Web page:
Law enforcement lobbyists always oppose asset forfeiture reform, generally relying on the claim that seizing people’s stuff serves as a valuable crime-fighting tool. But a recent study conducted by a Seattle University economist for the Institute of Justice casts serious doubts on this claim, and many others touted by supporters of asset forfeiture.

The study found that increased forfeiture proceeds do not translate to an increase in the number of crimes solved despite the claim that they give law enforcement more crime-fighting resources. Nor do forfeiture proceeds correlate to lower the levels of drug use in the community. Furthermore, the study supports the belief that asset forfeiture leads to “policing for profit.” It revealed that forfeitures tend to increase when local economies struggle, suggesting law enforcement agencies use forfeiture money to plug budget holes.

Dr. Brian Kelly authored the study.

“These results add to a growing body of evidence suggesting that forfeiture’s value in crime fighting is exaggerated and that police do use forfeiture to raise revenue,” he said. “Given this evidence and the serious civil liberties concerns raised by forfeiture, forfeiture proponents should bear the burden of proof when opposing reforms that would keep police focused on fighting crime, not raising revenue.”

The study used local crime, drug use and economic data from a variety of federal sources with more than a decade’s worth of data from the Department of Justice’s equitable sharing program.

The scope of the federal asset forfeiture program is staggering. Between 2001 and 2017, the feds took in close to $40 billion, and the funds’ net assets have surpassed $4 billion in every year since 2013. Between 2000 and 2016, the federal government made more than 660,000 disbursements to state and local law enforcement agencies totaling over $6.8 billion.

Cops claim asset forfeiture proceeds make them more effective crime fighters. They insist additional resources allow them to purchase additional gear and fund special programs. But the study suggested that “forfeiture does not help police solve more crime. The results of these analyses were statistically insignificant at conventional levels, suggesting additional forfeiture revenue does not translate into more crimes solved.” And it doesn’t appear to lower levels of drug use either – one of the oft-stated claims made by police lobbyists supporting forfeiture.

For none of these illicit drug use measures did I find increases in equitable sharing proceeds led to subsequent reductions in use. In short, to the extent forfeiture advocates hope increasing enforcement through forfeiture will reduce drug use, this does not appear to be happening.”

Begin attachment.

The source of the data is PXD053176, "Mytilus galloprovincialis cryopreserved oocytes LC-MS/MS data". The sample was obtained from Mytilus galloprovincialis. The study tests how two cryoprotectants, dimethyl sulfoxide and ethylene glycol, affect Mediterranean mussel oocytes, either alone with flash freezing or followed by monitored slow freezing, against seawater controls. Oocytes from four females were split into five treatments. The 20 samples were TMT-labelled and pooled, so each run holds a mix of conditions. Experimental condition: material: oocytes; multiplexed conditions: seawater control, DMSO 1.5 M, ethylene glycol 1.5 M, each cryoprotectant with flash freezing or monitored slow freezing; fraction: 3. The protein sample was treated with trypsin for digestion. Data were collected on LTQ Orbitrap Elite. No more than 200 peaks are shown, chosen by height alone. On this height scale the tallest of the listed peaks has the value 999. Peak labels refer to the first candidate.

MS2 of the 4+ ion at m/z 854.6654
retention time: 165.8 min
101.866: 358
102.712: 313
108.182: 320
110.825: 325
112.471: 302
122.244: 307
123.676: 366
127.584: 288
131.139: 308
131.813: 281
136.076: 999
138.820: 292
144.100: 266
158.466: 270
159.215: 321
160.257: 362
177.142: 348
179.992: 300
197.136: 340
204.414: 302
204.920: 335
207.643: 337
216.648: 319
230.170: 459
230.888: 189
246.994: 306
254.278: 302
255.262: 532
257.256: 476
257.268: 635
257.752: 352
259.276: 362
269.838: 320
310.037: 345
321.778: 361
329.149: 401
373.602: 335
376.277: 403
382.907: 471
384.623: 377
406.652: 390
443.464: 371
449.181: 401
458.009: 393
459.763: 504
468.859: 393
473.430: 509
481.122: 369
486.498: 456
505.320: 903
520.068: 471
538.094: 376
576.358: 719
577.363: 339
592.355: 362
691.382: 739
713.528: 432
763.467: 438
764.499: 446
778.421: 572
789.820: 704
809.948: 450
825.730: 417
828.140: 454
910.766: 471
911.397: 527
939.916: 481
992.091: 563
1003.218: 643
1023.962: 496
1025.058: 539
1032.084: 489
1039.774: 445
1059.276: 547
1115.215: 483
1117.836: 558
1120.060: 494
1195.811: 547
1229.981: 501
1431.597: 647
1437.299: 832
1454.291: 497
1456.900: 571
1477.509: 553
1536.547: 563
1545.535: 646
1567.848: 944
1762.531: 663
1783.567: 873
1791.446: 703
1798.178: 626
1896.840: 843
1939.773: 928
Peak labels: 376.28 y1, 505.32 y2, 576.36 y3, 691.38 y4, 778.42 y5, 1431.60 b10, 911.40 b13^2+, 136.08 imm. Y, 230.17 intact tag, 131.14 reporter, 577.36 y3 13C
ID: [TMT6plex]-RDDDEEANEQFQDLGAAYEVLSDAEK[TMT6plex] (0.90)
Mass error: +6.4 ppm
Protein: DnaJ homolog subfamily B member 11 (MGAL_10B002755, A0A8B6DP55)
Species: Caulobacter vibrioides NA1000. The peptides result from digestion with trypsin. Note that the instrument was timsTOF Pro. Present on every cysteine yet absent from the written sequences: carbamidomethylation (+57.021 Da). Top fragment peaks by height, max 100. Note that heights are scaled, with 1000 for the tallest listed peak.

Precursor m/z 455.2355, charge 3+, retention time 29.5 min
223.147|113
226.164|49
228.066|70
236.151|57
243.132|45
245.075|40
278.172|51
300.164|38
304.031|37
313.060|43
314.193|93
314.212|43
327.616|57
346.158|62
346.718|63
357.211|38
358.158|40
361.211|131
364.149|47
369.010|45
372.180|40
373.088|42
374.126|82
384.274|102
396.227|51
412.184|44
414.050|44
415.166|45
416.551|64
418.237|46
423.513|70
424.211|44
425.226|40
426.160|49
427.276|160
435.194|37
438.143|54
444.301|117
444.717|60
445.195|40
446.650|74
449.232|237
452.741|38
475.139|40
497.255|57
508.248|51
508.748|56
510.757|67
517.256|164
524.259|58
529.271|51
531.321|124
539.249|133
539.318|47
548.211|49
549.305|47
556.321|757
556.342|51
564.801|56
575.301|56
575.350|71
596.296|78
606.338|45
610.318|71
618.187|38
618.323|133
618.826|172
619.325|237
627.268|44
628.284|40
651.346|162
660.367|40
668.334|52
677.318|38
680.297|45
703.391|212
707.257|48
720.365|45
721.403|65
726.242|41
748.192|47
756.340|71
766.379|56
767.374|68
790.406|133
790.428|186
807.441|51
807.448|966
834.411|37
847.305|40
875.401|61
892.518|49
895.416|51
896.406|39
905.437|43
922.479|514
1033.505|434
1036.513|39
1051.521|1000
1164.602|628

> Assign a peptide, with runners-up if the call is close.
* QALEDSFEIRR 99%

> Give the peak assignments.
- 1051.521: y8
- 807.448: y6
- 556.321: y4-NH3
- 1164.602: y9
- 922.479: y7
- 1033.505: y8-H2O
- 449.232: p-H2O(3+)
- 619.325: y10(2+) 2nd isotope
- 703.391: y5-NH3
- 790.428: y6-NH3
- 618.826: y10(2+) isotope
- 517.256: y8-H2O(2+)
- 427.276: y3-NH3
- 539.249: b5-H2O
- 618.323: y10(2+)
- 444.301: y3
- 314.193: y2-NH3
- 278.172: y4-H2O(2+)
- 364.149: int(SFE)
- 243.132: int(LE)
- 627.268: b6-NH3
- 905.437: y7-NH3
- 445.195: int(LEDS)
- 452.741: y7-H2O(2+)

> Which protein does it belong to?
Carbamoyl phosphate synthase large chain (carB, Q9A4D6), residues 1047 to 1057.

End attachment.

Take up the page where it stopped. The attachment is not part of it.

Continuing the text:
While federal asset forfeiture doesn’t fight crime, it does incentivize state and local police in states with more stringent asset forfeiture procedures to circumvent their state laws and collect funds through the federal program.

“Equitable sharing may also circumvent democratic controls in potentially allowing state and local law enforcement to evade state laws that make forfeiture less lucrative or more difficult. A number of states allow agencies to keep less than 80 percent of forfeiture proceeds or offer more robust protections for property owners; a few have even abolished civil forfeiture entirely. Where a state does not expressly restrict equitable sharing participation, state and local agencies may seize on this loophole.”

A 2018 study bears this out. It found that “on average, agencies in states with the lowest financial incentives and the greatest protections for property owners took in more than twice as much equitable sharing money per agency as agencies in states with the highest incentives and poorest protections.”

This is why it is imperative that state asset forfeiture reforms include provisions to withdraw the state from the federal equitable sharing program.

In a nutshell, the study shows police arguments for forfeiture are basically all lies.

Institute for Justice senior legislative council Lee McGrath puts it more generously, saying the study proves it possible to undertake much-needed asset forfeiture reform without jeopardizing police effectiveness.

“Congress should abolish equitable sharing, and in the meantime, states should opt out of the program. And lawmakers should eliminate the financial incentives in both state and federal forfeiture laws that encourage the pursuit of revenue over the pursuit of justice.” [Emphasis added]

Mike Maharrey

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